Automation helps take care of many small everyday manual routine tasks automatically, so that salespeople have more time for managing customer relationships and for sales. In general, it can be stated that CRM provides salespeople with an opportunity to take their sales process to a new level. But the challenge is still how to make sales see the benefits and use the CRM system on a regular basis.

So why is CRM not used?

Many sales organisations continuously struggle with salespeople’s inadequate CRM entries. Failure to make entries may be unintentional and when in a hurry, entering an individual activity or even updating a sales project may not be the first thing on one's mind. Then, however, the overall picture of the work done in sales may remain hidden, which in the worst case can distort the future outlook for sales.

Salespeople can sometimes be picky, especially when it comes to the systems in use. The most experienced and successful salespeople, in particular, may find it challenging to face new things. For years, they have honed their sales strategies, and they have no interest in shaking things up for nothing. Approximately 60% of salespeople say that when they find a way to do things that works for them, they will not change it. And this is quite understandable; if it ain’t broken, why fix it?

Perhaps there is no fault in the process itself, but none of us has likely encountered a sales process that cannot be improved in one way or another. Sometimes it can be about insufficient training, which leads to frustration with the entire system and the benefits it provides. If a salesperson needs to learn how to use a new CRM system by themselves, you can be sure that it will not be used efficiently or at all.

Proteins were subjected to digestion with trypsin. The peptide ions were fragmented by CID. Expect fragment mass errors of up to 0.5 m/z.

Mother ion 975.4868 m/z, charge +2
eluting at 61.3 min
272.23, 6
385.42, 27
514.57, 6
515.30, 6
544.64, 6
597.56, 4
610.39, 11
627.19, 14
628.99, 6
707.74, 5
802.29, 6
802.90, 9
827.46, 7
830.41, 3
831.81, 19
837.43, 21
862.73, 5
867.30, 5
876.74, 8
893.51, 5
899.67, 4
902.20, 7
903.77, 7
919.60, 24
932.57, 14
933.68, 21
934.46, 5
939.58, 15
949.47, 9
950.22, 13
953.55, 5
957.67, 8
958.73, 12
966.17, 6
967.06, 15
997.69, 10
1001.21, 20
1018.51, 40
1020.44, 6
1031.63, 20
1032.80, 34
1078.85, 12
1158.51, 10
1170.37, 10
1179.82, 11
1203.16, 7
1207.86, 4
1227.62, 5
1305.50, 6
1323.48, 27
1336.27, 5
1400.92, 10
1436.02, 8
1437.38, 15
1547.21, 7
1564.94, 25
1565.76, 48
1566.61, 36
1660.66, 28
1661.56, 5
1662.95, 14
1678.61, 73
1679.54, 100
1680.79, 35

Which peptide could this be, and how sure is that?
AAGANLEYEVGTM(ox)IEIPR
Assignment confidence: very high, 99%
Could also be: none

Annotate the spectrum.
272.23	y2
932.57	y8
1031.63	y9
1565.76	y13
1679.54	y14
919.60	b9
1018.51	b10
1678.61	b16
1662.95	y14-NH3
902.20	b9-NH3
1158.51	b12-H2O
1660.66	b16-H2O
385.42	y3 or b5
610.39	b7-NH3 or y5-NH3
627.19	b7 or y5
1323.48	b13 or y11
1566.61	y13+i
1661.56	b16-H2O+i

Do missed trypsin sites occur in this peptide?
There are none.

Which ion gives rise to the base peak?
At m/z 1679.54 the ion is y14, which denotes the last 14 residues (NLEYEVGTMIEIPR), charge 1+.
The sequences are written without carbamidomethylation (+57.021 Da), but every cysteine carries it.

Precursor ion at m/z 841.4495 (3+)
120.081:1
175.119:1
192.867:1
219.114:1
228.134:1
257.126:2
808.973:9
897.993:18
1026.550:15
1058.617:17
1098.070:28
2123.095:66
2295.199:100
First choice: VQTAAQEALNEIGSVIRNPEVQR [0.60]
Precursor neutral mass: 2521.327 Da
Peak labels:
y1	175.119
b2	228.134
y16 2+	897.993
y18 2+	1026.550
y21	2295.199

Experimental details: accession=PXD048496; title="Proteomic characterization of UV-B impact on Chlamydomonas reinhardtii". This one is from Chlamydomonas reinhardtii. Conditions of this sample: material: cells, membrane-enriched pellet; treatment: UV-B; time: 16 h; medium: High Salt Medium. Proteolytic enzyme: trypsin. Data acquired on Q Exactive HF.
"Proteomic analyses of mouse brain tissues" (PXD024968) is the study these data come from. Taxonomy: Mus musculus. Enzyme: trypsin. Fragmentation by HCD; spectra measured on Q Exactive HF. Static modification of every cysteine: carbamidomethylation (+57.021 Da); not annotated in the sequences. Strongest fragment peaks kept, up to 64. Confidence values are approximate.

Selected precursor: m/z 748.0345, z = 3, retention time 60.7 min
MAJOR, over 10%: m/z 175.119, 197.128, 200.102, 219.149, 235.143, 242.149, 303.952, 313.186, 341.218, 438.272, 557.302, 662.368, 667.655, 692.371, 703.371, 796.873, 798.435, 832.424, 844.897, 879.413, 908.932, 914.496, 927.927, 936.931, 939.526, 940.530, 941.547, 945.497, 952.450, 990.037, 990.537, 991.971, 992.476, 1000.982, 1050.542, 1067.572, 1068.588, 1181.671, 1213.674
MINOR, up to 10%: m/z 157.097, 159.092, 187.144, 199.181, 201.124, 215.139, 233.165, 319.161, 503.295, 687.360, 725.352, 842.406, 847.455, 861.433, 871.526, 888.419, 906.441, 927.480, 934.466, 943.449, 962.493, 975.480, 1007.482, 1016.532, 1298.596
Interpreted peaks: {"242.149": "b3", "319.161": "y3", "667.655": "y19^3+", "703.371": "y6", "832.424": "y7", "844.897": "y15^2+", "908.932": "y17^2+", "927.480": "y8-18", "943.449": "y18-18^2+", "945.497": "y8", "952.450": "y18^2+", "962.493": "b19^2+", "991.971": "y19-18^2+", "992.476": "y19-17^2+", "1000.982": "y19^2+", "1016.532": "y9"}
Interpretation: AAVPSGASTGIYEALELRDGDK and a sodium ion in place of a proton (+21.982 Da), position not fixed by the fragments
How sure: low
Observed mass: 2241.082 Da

Deployment of the system is change management

CRM deployment is a big change in a salesperson’s daily work. That is why it is perfectly natural that new systems or their renewal may provoke strong resistance among salespeople. According to a study, sales use currently 17% of their daily working time for entering information into different systems.3 Is there really a need for yet another new system to enter data into, and why? Sometimes it can be about insufficient training, which leads to frustration with the entire system and the benefits it provides. If a salesperson needs to learn how to use a new CRM system by themselves, you can be sure that it will not be used efficiently or at all.